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Tuesday, May 04, 2004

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SC judgment on Securitisation Act — Recovery follow-up to be tough for lenders

Sarbajeet K. Sen

New Delhi , May 3

THE many thousands of notices sent by lenders to defaulting borrowers under the Securitisation Act asking them to pay up their dues are threatening to boomerang into a major headache for the banks and institutions themselves.

The lending community, which had gone into an overdrive in serving recovery notices under the Act, is now preparing for sending fresh follow-up communication to all defaulting borrowers who have sent replies raising objections to the notices.

The follow-up communication is to be sent to comply with a less-publicised portion of the recent Supreme Court judgment upholding the validity of the Securitisation Act. The apex court had said that in each case where borrowers have raised objections to the notices, it would be compulsory for the lender to communicate in writing their reasons for not accepting the objections before initiating further recovery action.

"On the face of it, the requirement of communicating our views to the objecting borrower might appear to be an innocuous one but it has a potential to create a major headache with a large number of borrowers having already expressed disagreement over the action initiated by the bank," a senior banker in a nationalised bank dealing with recovery said.

The Supreme Court in its order had said "so as to demonstrate that the reply of the borrower to the notice under Section 13(2) of the Act has been considered after applying mind to it, the reason howsoever brief that may be for not accepting the objections, if raised in the reply, must be communicated to the borrower."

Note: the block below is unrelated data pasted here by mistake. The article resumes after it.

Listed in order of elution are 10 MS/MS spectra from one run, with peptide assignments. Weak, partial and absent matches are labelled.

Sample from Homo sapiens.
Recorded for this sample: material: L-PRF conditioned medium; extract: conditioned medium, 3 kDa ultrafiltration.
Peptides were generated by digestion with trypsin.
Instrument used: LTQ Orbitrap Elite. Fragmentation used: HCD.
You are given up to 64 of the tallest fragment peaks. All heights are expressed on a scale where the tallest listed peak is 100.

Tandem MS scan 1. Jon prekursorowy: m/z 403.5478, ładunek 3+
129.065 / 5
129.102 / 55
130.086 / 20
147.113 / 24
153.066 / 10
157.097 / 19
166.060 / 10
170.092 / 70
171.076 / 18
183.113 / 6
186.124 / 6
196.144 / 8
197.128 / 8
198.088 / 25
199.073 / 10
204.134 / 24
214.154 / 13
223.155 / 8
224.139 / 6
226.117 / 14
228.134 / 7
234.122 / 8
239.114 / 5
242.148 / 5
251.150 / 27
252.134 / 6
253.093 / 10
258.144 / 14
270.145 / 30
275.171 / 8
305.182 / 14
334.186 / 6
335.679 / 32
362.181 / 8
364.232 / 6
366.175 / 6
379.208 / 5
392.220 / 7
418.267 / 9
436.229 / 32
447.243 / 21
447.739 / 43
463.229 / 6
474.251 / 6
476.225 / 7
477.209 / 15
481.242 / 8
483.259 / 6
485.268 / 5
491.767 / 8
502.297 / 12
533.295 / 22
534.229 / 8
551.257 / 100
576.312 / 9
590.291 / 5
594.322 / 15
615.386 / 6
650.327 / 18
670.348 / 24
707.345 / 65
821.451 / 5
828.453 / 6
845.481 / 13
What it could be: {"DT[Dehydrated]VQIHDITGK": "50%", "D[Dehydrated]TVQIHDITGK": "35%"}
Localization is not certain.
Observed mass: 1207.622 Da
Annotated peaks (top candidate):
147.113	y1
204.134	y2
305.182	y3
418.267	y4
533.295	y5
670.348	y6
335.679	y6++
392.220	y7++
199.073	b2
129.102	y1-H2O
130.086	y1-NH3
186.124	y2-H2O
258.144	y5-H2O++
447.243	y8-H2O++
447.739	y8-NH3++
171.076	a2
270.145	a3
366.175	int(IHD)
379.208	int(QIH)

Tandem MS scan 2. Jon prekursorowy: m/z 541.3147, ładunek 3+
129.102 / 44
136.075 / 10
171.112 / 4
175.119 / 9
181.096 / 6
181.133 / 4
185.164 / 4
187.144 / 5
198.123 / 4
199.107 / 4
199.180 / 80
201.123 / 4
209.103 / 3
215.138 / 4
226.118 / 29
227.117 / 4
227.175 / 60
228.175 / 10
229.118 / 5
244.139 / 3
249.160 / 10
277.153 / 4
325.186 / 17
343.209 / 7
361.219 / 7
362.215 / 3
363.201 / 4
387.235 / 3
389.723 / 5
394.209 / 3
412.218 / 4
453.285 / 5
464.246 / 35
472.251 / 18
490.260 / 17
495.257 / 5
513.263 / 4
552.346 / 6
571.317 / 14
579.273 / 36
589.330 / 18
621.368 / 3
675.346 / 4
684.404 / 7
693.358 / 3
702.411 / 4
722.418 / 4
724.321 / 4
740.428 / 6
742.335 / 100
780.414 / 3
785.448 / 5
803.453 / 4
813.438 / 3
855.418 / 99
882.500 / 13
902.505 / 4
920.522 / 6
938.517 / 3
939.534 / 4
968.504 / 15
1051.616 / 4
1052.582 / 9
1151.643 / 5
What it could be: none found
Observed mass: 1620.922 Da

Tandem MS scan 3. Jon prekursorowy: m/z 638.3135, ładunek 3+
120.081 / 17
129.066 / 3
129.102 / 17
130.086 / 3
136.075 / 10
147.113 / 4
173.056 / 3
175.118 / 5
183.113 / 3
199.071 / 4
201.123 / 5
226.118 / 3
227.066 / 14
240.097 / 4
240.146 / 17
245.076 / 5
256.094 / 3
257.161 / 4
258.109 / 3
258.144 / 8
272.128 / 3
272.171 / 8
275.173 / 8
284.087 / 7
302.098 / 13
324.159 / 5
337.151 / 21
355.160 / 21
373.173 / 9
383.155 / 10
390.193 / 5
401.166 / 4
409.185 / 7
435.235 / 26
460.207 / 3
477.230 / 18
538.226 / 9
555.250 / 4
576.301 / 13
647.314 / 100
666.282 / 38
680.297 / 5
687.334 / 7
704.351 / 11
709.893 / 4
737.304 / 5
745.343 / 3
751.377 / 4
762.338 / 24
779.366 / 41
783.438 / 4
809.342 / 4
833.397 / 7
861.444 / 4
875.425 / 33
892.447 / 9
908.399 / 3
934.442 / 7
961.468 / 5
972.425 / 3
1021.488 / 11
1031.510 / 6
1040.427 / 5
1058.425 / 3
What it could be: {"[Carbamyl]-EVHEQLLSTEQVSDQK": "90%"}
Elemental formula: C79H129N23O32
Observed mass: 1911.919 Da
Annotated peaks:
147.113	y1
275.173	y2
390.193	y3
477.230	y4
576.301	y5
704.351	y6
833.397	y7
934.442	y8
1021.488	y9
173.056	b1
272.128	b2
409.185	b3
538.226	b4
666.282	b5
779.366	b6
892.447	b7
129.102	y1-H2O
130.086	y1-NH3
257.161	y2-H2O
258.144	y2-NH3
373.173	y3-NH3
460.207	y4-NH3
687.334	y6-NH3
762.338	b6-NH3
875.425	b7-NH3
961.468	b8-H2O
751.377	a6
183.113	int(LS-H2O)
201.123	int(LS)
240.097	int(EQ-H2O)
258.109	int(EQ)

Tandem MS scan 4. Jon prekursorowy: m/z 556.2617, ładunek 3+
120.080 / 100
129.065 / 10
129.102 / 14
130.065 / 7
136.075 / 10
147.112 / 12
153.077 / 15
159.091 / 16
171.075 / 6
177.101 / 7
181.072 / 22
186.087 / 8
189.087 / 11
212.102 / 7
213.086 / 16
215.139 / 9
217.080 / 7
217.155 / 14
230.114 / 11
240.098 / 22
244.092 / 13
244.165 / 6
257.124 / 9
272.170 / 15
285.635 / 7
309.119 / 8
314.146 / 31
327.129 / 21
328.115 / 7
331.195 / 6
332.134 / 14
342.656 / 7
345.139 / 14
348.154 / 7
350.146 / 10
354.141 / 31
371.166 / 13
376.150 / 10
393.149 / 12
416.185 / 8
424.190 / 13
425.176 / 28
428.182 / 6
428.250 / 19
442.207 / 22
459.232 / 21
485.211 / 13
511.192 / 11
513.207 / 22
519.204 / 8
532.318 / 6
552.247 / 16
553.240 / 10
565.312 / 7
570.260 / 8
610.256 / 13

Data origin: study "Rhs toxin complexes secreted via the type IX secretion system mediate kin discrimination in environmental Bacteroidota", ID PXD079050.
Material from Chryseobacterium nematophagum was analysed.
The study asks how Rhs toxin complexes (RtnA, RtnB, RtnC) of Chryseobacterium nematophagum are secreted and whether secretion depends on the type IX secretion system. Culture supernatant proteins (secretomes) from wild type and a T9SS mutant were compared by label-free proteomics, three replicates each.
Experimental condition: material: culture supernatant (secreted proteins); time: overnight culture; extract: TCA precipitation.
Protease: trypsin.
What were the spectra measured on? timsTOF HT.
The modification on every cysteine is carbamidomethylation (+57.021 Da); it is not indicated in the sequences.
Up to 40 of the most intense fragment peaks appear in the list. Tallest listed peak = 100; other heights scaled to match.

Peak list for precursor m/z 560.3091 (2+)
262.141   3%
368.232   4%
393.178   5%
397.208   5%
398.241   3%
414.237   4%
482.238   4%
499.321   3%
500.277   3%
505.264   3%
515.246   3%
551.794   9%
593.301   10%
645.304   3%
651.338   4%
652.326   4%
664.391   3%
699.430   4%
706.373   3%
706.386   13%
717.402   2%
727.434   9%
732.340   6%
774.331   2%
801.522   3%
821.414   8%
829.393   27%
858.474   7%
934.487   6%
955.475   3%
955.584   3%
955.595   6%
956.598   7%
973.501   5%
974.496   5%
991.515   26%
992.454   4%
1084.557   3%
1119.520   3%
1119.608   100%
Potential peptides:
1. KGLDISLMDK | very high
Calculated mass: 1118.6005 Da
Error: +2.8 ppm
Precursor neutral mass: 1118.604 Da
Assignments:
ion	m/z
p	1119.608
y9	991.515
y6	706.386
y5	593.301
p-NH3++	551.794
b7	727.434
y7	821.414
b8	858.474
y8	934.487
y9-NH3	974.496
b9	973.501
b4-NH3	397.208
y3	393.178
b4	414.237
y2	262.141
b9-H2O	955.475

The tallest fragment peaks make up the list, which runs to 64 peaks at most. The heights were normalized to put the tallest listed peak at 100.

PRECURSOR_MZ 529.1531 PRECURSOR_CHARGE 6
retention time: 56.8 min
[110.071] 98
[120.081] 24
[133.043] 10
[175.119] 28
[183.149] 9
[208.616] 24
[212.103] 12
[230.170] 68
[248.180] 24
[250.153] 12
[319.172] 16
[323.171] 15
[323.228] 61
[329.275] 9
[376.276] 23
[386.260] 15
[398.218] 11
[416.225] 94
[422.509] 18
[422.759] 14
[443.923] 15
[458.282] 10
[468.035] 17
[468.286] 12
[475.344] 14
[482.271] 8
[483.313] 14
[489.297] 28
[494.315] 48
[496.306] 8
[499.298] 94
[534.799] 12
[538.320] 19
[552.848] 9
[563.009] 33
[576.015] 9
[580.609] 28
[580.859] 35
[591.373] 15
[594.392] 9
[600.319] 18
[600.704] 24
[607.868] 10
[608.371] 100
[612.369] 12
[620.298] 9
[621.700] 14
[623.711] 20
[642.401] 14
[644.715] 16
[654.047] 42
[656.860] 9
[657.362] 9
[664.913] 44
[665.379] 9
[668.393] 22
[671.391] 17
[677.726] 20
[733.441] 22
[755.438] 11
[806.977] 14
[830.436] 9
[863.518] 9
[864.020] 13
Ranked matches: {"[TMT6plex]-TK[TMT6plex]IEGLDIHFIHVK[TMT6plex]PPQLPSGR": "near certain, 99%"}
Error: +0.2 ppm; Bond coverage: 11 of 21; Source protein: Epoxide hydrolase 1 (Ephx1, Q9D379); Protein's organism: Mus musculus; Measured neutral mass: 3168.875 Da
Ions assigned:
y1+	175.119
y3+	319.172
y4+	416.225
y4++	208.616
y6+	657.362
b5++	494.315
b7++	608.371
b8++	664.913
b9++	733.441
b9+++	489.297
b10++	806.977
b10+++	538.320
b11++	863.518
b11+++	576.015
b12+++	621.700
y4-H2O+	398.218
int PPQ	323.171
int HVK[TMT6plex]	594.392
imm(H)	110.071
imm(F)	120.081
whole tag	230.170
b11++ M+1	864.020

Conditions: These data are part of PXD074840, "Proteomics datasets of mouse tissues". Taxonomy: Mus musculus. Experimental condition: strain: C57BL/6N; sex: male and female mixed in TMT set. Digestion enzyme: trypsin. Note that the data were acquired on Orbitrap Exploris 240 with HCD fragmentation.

The court has said that this would be a reasonable requirement in view of the fact that the stringent nature of the Act which allows initiation of recovery process without the intervention of courts.

"The entire banking industry has sent out several thousand of notices to defaulters. Now we would have sent a fresh round of communication to majority of them. Even those who had not raised objections earlier might do so on frivolous grounds only to buy some time," bankers said.

However, they point out that this requirement would not create any obstacle in the long run in the recovery process. "In most cases where banks have sent notices they have solid grounds for initiating action for recovery. In most cases, there should be no problem in providing explanation for overruling the objections raised by the defaulter," bankers said.

The Securitisation Act allows lenders to take over the assets of defaulting companies and auction them to recover their dues. They can also choose to take over the management of companies. However, a 60-day period has to elapse from the time of sending the notices before such action can be initiated.

More Stories on : Non-Performing Assets | Courts/Legal Issues | Securitisation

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